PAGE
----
AFIO Intelligence Notes Issue 20

22 May 1998

AFIO Weekly Intelligence Notes (WINs) are a 1998 initiative to enhance services to AFIO members and to encourage them to recruit new members. We need new members!

WINs are produced by Editor Roy Jonkers, and includes adaptations of articles produced by RADM Don Harvey (USN ret) and AFIO members. WIN re-transmission is not permitted except without concurrence of the WIN Editor.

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NOTE: This is my last WIN for awhile as I go on my annual walking vacation in Europe. I am pleased to report that Dr. John Macartney has agreed to publish the next four WINs.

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NATIONAL INTELLIGENCE COMMENTARY - DCI George Tenet recently discussed his estimate of the state of intelligence and some of his remarks were provided to the press. The DCI was quoted as stating that CIA's espionage capabilities had been seriously eroded since the end of the Cold War, and that rapidly shifting foreign policy interests of presidents had further whiplashed clandestine activities. To remedy this situation, Tenet committed himself to a sustained base program of recruitment, training and retention of personnel to operate against "hard targets" around the world. In addition he planned to cope with presidential surge requirements by establishing a reserve of former operations officers to meet these needs without decrementing the base.

The DCI also commented that targets of satellite imagery and electronic intercepts were becoming "harder to attack and easier to conceal." Satellite imagery with excellent resolution is now widely commercially available, and other governments share in the technology and satellite operational know-how. SIGINT is increasingly complicated by the rapid pace of advances in communications and computer technologies and encryption. These factors adds to the relative importance of human source intelligence operations.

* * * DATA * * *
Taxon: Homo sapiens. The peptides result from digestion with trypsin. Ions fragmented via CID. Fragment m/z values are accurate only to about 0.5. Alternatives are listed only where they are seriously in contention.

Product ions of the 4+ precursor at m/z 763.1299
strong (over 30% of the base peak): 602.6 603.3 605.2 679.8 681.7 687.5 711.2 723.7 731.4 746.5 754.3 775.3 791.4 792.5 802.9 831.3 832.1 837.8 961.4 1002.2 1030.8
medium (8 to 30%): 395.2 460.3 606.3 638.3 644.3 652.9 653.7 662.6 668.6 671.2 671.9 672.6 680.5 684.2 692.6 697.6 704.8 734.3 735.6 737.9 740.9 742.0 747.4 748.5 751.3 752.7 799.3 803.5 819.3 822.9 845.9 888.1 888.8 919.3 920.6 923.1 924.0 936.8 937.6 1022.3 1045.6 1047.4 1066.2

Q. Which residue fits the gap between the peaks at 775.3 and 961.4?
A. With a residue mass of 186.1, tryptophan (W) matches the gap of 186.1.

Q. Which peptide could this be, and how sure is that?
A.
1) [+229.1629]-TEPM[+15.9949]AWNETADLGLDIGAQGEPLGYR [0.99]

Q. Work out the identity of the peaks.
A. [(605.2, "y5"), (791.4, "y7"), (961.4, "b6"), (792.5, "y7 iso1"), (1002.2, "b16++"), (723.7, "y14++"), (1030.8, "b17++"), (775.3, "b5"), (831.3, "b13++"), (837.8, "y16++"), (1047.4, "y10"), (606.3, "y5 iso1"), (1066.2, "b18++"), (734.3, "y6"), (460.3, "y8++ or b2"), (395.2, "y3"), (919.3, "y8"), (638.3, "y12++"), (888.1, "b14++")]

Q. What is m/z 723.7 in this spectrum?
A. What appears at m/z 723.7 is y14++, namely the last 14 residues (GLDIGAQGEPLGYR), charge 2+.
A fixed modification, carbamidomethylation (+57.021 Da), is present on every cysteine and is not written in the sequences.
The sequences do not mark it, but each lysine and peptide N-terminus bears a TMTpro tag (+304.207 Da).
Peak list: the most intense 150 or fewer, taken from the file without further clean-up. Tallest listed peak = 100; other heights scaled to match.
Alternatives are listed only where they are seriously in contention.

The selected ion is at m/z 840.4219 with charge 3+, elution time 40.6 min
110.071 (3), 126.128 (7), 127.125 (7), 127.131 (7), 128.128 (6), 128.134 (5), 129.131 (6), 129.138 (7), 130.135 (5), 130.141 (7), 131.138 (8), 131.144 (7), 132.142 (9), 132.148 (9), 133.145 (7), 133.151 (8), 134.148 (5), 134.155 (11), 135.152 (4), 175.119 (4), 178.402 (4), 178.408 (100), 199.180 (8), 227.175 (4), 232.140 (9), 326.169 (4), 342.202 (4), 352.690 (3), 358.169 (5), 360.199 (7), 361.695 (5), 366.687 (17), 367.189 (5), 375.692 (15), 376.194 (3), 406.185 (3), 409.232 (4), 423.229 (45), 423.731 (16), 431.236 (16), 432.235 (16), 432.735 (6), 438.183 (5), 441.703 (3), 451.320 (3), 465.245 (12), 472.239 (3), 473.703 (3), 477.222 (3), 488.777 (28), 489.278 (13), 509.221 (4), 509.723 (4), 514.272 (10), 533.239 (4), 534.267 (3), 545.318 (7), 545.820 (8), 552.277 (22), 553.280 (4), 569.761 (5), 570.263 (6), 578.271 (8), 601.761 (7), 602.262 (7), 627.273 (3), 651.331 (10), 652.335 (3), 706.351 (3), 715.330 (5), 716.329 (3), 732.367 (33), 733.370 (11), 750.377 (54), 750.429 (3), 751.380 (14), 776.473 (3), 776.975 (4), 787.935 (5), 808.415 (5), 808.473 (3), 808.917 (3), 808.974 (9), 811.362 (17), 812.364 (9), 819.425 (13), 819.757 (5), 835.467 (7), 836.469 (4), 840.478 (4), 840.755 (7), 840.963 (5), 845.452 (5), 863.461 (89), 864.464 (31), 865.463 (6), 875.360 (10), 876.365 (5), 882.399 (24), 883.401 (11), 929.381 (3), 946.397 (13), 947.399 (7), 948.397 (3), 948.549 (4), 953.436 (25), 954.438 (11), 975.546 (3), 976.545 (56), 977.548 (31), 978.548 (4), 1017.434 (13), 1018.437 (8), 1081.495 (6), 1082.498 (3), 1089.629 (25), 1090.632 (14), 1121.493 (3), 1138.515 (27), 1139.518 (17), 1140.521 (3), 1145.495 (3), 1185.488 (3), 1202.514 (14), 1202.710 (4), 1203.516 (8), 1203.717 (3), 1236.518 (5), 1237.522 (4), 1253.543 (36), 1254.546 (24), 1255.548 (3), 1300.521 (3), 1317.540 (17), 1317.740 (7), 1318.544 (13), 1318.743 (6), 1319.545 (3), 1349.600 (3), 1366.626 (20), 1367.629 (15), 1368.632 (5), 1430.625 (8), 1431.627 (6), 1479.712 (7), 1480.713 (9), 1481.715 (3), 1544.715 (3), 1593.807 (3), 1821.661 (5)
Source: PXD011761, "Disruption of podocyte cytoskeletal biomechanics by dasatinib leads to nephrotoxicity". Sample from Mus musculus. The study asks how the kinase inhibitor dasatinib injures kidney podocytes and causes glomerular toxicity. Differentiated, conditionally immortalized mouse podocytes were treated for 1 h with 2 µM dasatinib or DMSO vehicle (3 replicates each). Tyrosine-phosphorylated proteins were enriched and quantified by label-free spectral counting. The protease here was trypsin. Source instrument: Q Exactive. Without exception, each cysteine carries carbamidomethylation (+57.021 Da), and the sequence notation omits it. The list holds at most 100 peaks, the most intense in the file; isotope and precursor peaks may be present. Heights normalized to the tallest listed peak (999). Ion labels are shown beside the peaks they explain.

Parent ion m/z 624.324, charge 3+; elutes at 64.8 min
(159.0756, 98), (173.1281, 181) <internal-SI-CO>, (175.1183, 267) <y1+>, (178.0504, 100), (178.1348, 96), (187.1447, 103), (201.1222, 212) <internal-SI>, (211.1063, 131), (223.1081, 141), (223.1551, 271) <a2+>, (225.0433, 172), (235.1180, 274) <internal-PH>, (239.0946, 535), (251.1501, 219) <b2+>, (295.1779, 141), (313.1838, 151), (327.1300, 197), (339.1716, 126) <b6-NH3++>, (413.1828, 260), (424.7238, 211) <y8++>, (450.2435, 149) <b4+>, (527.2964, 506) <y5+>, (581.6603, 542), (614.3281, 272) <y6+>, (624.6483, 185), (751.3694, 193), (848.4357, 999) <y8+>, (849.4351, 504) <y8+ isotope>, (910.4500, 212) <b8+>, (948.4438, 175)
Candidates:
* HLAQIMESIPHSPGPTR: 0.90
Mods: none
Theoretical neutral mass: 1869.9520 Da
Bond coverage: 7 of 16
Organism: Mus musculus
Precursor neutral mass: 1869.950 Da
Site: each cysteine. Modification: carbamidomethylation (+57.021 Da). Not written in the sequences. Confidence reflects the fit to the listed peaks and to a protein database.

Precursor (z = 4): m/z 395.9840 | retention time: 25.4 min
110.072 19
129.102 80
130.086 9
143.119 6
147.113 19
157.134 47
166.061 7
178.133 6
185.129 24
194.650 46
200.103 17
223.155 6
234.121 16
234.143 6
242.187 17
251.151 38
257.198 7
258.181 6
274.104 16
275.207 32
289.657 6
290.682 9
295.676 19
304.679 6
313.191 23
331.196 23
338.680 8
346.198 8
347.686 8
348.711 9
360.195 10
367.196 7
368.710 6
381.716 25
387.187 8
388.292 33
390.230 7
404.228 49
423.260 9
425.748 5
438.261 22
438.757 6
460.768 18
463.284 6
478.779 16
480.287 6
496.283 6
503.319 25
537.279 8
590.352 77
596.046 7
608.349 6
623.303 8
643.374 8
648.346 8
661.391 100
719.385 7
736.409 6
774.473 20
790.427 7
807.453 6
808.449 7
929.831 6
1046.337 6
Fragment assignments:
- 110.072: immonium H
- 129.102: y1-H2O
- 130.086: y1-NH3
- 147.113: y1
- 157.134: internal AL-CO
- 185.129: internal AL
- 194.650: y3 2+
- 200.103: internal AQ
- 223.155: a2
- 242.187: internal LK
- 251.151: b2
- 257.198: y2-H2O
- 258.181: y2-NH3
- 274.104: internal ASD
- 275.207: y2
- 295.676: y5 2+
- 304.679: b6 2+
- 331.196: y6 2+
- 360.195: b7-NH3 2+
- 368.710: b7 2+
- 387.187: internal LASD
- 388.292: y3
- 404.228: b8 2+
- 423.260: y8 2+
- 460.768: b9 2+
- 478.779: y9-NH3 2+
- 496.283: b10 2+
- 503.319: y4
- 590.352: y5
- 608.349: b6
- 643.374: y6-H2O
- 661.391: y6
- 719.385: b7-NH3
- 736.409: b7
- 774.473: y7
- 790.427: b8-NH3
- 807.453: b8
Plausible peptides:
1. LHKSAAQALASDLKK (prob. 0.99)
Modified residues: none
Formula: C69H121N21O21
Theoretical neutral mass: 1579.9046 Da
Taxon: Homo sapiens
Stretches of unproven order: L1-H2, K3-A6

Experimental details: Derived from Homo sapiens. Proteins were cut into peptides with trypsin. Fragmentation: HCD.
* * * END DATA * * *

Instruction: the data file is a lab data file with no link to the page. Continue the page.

He further noted that intelligence analysts must now cope with a revolution in data flows - ten times as much volume as a decade ago. They are being overwhelmed by data. The DCI stated that he would ask the laboratories at Los Alamos and Sandia to assist with solutions to this problem.

A bottomline to the DCI's analysis was the need for an increase in "strategic" clandestine HUMINT operations - long term, sustained, operating under non-diplomatic cover as well as from embassies, understanding the risks, but slowly and patiently building agent capabilities that may provide the vital data at the critical time.

George Tenet's plan is not without detractors. Some disagree with the increased emphasis on espionage as a solution and prescribe instead improved research to understand unpredictable and unstable world politics, and production of de-politicized national estimates. Melvin Goodman finds that the CIA, in its 50th year, shows signs of bureaucratic lethargy: too large, layered, top heavy, and inflexible. He writes " It is time to create a separate analytical agency outside the policy process in order to return to Harry Truman's raison d'e^tre for the CIA: producing objective and incisive intelligence reports." (WP 25 May 98 p. A4; and Chr.Sc. Mon 18 May, p 11) (RJ)

SECRET SERVICE - A foreign government leader expressed his concern about his privacy during visits to the United States, based on a recent court decision compelling Secret Service agents to testify against the President. The concern is attributed to Canadian Prime Minister Jean Chretien who is quoted as saying he might have to reconsider how he interacts with his Secret Service bodyguards. District Judge Norma Holloway Johnson recently ruled that Secret Service agents could not remain silent about the president's activities if called to testify, and this presumably extends to foreign visitors.